30th Mar '16 10:25:28 AM igordebraga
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* Ian Malcolm survived in ''Film/JurassicPark'', while in [[Literature/JurassicPark the book]] he died. However, since the character would be returning to star in the sequel film, the second book has him unaccountably alive with no explanation ever given for this fact. Essentially, ''Literature/TheLostWorld1995'' is a book that is the sequel to the movie, and the original ''Franchise/JurassicPark'' novel has no sequels. In the novelization of ''Film/TheLostWorldJurassicPark'', he attributes his not-being-dead to several accounts of the events; evidently the first book was one of them, being either incomplete or inaccurate. Fortunately, it wasn't much of a retcon; his death in the book happened off-screen when he succumbed to his wounds at the very end.

to:

* Ian Malcolm survived in ''Film/JurassicPark'', while in [[Literature/JurassicPark the book]] he died. However, since the character would be returning Then as Michael Crichton was told to star in the sequel film, the second book has him unaccountably alive with no explanation ever given for this fact. Essentially, write a follow-up, ''Literature/TheLostWorld1995'' is a book that is the sequel to the movie, and the original ''Franchise/JurassicPark'' novel has no sequels. In the novelization of ''Film/TheLostWorldJurassicPark'', he attributes Malcolm showing up alive, attributing his not-being-dead to several accounts of the events; evidently the first book was one of them, being either incomplete or inaccurate. Fortunately, it wasn't much of a retcon; his death in the book happened off-screen when he succumbed to his wounds at the very end. On a lesser note, John Hammond was still dead in the book, even if his SparedByTheAdaptation status led to an appearance in ''Film/TheLostWorldJurassicPark''.
18th Feb '16 6:09:34 PM Looneygamemaster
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** Queen Nehelenia is probably the biggest example, as her original manga incarnation was directly tied with Sailor Moon's origin, her mother, and the series' BiggerBad, whereas the anime version is a [[DemotedToExtra less important]] but more [[WoobieDestroyerOfWorlds human]] [[ VainSorceress kind of evil.]]

to:

** Queen Nehelenia is probably the biggest example, as her original manga incarnation was directly tied with Sailor Moon's origin, her mother, and the series' BiggerBad, whereas the anime version is a [[DemotedToExtra less important]] but more [[WoobieDestroyerOfWorlds human]] [[ VainSorceress [[VainSorceress kind of evil.]]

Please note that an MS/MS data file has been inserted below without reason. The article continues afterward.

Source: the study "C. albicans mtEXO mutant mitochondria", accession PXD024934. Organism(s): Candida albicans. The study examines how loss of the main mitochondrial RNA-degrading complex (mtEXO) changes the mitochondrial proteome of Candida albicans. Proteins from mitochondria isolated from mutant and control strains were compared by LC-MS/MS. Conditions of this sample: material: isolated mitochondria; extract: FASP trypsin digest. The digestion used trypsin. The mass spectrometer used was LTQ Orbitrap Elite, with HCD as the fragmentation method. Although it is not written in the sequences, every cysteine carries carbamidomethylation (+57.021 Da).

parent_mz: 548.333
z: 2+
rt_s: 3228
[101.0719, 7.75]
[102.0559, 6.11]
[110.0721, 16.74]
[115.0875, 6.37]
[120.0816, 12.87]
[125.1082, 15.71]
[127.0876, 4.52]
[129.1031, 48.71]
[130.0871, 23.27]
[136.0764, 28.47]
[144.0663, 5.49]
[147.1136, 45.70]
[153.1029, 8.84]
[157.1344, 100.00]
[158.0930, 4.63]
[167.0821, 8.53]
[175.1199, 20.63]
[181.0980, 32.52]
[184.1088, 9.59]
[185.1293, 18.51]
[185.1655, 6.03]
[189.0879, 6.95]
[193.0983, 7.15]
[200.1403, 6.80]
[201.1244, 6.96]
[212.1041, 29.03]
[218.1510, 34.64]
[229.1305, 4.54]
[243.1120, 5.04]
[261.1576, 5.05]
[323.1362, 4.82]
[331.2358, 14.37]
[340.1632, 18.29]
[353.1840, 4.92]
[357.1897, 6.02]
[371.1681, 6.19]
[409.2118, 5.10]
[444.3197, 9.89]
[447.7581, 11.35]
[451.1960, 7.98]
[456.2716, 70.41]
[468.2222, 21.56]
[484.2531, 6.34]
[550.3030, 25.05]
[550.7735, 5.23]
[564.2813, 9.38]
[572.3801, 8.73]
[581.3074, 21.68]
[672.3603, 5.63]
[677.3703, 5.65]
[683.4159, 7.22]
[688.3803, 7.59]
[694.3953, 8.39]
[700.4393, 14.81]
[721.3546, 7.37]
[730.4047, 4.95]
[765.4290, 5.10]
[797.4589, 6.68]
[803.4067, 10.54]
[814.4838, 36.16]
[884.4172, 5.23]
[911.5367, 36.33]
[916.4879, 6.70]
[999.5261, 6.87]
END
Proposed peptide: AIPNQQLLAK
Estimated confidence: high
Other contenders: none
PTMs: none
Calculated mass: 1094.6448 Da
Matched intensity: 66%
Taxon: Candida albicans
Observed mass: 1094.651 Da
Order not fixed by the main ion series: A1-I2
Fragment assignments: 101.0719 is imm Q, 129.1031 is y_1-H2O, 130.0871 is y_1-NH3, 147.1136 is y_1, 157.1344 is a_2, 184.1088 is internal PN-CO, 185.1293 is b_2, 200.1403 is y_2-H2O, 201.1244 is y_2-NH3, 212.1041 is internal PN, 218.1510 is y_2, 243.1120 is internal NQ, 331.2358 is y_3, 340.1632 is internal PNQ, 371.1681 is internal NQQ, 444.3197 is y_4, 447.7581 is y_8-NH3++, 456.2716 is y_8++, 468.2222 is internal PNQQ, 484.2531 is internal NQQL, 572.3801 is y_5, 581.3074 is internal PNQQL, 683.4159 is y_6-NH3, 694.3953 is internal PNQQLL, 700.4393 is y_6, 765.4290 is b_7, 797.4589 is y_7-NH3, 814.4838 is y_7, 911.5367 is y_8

18th Feb '16 6:09:09 PM Looneygamemaster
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** Queen Nehelenia is probably the biggest example, as her original manga incarnation was directly tied with Sailor Moon's origin, her mother, and the series' BiggerBad, whereas the anime version is a [[DemotedToExtra less important]] but more [[VainSorceress human]] [[PsychopathicManChild kind of evil.]]

to:

** Queen Nehelenia is probably the biggest example, as her original manga incarnation was directly tied with Sailor Moon's origin, her mother, and the series' BiggerBad, whereas the anime version is a [[DemotedToExtra less important]] but more [[VainSorceress [[WoobieDestroyerOfWorlds human]] [[PsychopathicManChild [[ VainSorceress kind of evil.]]



----

to:

----
18th Feb '16 6:08:00 PM Looneygamemaster
Is there an issue? Send a Message


** Queen Nehelenia is probably the biggest example, as her original manga incarnation was directly tied with Sailor Moon's origin, her mother, and the series' BiggerBad, whereas the anime version is a more [[VainSorceress human]] [[PsychopathicManChild kind of evil.]]

to:

** Queen Nehelenia is probably the biggest example, as her original manga incarnation was directly tied with Sailor Moon's origin, her mother, and the series' BiggerBad, whereas the anime version is a [[DemotedToExtra less important]] but more [[VainSorceress human]] [[PsychopathicManChild kind of evil.]]
18th Feb '16 6:07:25 PM Looneygamemaster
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** Queen Nehelenia is probably the biggest example, as her original manga incarnation was directly tied with Sailor Moon's origin, her mother, and the series' BiggerBad, whereas the anime version is...just a VainSorceress.

to:

** Queen Nehelenia is probably the biggest example, as her original manga incarnation was directly tied with Sailor Moon's origin, her mother, and the series' BiggerBad, whereas the anime version is...just is a VainSorceress. more [[VainSorceress human]] [[PsychopathicManChild kind of evil.]]
30th Jan '16 6:12:59 AM Waddle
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* In ''VideoGame/FireEmblemFates'', the survival of different characters affect certain aspects of the story, up to and including [[LostForever the survival of certain recruitable units]]. Most character deaths are unavoidable on specific routes, but some can be prevented.



* In [[VideoGame/FireEmblemFates]], the survival of different characters affect certain aspects of the story, up to and including [[LostForever the survival of certain recruitable units]]. Most character deaths are unavoidable on specific routes, but some can be prevented.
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http://tvtropes.org/pmwiki/article_history.php?article=Main.SchrodingersCast